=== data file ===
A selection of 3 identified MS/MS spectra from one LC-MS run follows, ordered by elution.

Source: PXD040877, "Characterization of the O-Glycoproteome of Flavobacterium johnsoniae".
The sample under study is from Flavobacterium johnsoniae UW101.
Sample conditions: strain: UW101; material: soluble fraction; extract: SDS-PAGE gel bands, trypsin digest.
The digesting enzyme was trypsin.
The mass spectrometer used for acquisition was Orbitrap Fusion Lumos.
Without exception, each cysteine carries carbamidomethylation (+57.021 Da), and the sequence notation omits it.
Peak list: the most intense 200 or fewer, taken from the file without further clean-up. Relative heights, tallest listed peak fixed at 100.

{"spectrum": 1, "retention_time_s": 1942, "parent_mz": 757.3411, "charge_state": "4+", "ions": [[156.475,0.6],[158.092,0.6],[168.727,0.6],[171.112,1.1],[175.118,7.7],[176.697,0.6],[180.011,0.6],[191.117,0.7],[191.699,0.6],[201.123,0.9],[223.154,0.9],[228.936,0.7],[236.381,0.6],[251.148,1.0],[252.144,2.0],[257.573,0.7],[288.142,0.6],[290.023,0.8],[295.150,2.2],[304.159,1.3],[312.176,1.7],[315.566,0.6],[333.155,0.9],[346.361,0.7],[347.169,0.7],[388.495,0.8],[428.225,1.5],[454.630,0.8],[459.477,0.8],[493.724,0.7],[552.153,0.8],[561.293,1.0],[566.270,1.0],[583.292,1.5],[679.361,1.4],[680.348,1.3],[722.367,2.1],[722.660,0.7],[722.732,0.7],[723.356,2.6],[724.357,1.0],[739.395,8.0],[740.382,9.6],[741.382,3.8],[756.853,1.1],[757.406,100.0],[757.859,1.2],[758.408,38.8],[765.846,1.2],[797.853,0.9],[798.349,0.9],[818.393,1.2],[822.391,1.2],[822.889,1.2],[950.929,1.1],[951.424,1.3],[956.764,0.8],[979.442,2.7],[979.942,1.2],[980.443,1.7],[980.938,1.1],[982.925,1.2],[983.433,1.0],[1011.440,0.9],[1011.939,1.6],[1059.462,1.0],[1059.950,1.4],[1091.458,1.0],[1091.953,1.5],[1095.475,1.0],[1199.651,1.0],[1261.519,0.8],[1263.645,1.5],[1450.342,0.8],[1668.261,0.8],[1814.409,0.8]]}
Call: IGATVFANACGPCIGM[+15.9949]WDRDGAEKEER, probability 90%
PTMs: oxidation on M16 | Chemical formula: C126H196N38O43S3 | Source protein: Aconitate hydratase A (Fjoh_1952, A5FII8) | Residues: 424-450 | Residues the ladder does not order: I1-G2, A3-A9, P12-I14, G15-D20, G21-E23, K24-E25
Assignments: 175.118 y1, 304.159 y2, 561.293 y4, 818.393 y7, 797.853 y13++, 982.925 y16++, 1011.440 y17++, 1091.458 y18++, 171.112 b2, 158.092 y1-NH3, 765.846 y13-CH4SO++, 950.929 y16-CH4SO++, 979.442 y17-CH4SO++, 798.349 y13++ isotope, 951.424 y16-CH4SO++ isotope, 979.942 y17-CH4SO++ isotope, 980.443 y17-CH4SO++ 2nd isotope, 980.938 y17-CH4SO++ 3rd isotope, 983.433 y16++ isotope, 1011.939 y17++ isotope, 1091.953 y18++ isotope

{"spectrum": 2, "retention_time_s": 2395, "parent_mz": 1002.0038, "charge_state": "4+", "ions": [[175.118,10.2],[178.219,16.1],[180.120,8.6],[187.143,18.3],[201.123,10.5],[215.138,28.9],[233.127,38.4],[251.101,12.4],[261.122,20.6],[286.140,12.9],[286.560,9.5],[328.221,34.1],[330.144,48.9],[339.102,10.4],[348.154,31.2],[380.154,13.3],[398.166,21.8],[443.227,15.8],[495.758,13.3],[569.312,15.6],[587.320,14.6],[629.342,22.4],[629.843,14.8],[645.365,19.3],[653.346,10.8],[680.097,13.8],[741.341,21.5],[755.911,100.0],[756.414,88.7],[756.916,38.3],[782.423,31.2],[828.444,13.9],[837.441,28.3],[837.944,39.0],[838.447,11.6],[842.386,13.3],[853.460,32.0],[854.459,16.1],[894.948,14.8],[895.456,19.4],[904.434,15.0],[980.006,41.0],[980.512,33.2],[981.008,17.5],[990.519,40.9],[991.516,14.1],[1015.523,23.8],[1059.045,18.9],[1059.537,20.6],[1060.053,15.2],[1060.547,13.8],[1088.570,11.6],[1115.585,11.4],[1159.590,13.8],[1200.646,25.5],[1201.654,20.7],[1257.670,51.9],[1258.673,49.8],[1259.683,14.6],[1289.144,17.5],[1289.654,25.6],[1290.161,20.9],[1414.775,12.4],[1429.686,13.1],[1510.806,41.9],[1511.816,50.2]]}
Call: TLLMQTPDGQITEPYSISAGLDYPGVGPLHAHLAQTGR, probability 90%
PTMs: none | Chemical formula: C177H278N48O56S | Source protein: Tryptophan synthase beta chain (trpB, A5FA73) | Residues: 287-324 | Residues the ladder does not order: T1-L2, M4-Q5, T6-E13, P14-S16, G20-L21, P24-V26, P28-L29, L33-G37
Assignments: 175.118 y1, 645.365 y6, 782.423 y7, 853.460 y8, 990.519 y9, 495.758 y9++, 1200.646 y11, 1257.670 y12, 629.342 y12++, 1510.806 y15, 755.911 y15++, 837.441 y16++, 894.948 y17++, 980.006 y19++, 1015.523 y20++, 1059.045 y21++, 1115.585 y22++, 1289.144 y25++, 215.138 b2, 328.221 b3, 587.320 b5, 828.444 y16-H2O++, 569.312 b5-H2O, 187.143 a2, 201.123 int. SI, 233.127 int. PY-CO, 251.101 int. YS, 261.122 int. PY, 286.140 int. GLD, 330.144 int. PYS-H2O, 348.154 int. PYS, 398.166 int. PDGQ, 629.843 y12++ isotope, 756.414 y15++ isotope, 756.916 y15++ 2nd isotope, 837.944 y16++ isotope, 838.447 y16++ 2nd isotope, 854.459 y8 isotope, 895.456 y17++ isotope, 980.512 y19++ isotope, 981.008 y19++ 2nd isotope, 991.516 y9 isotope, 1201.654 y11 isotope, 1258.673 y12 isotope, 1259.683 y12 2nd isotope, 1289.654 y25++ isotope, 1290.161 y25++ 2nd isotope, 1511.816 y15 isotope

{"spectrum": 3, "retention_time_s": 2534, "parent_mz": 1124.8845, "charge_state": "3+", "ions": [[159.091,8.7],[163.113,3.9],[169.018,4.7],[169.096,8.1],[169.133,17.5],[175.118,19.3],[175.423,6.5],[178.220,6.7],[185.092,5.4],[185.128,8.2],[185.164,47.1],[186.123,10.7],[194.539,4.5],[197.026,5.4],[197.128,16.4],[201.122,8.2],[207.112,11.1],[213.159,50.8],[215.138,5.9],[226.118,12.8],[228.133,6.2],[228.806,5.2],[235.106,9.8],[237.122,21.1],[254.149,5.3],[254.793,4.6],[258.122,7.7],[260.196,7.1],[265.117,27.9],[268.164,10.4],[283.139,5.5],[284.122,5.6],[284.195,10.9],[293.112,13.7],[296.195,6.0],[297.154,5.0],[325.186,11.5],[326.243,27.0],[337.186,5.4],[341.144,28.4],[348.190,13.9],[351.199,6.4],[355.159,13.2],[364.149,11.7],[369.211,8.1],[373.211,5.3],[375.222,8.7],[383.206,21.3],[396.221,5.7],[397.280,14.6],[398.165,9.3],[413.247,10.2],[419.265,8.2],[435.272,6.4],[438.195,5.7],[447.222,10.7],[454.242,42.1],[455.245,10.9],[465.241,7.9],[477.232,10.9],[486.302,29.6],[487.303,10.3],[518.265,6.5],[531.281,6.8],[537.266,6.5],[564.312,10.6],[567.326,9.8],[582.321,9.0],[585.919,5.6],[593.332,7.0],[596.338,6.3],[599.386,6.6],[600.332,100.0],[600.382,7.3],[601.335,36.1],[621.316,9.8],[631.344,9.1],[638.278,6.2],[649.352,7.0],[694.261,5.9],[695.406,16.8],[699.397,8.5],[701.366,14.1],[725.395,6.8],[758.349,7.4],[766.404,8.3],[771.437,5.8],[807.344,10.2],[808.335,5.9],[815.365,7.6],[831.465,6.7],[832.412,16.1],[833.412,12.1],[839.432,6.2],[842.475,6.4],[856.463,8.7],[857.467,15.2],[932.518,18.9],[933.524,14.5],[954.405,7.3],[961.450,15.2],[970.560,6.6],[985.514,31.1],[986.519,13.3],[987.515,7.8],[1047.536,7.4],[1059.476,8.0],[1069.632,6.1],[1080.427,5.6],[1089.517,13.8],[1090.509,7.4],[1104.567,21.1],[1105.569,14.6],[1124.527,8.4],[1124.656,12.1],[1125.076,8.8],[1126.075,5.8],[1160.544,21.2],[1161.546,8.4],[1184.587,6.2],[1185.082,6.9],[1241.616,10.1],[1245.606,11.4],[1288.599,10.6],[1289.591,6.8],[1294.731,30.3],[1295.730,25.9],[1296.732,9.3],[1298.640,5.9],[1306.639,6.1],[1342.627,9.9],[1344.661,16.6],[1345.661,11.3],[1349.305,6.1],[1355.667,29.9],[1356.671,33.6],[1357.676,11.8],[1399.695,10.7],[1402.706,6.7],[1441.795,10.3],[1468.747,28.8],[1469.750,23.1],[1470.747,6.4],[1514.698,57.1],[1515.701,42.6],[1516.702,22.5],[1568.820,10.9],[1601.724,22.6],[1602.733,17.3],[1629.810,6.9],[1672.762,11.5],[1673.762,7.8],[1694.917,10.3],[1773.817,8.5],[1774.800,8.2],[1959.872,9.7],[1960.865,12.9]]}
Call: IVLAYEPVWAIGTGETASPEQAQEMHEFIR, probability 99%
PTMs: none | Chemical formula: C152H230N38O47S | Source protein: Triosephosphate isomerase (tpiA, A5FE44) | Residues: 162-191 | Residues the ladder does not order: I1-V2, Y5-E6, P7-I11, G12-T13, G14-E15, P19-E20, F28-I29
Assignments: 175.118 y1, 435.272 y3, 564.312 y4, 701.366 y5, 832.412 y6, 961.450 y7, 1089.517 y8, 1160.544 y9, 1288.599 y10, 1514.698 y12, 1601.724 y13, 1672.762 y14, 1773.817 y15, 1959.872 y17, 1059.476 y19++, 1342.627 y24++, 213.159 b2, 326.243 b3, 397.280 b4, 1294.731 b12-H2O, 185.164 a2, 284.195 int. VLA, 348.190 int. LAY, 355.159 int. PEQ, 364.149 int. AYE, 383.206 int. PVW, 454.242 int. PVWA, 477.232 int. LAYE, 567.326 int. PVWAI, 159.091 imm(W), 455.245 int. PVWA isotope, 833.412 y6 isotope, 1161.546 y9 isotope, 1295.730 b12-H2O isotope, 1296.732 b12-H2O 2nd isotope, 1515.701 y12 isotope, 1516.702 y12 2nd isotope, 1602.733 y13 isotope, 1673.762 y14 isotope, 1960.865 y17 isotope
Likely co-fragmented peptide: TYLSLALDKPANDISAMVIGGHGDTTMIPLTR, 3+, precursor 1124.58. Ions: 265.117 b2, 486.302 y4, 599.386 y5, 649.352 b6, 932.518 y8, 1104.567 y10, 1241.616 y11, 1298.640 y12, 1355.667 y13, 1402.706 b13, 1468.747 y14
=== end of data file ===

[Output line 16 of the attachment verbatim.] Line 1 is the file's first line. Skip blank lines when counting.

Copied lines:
Assignments: 175.118 y1, 645.365 y6, 782.423 y7, 853.460 y8, 990.519 y9, 495.758 y9++, 1200.646 y11, 1257.670 y12, 629.342 y12++, 1510.806 y15, 755.911 y15++, 837.441 y16++, 894.948 y17++, 980.006 y19++, 1015.523 y20++, 1059.045 y21++, 1115.585 y22++, 1289.144 y25++, 215.138 b2, 328.221 b3, 587.320 b5, 828.444 y16-H2O++, 569.312 b5-H2O, 187.143 a2, 201.123 int. SI, 233.127 int. PY-CO, 251.101 int. YS, 261.122 int. PY, 286.140 int. GLD, 330.144 int. PYS-H2O, 348.154 int. PYS, 398.166 int. PDGQ, 629.843 y12++ isotope, 756.414 y15++ isotope, 756.916 y15++ 2nd isotope, 837.944 y16++ isotope, 838.447 y16++ 2nd isotope, 854.459 y8 isotope, 895.456 y17++ isotope, 980.512 y19++ isotope, 981.008 y19++ 2nd isotope, 991.516 y9 isotope, 1201.654 y11 isotope, 1258.673 y12 isotope, 1259.683 y12 2nd isotope, 1289.654 y25++ isotope, 1290.161 y25++ 2nd isotope, 1511.816 y15 isotope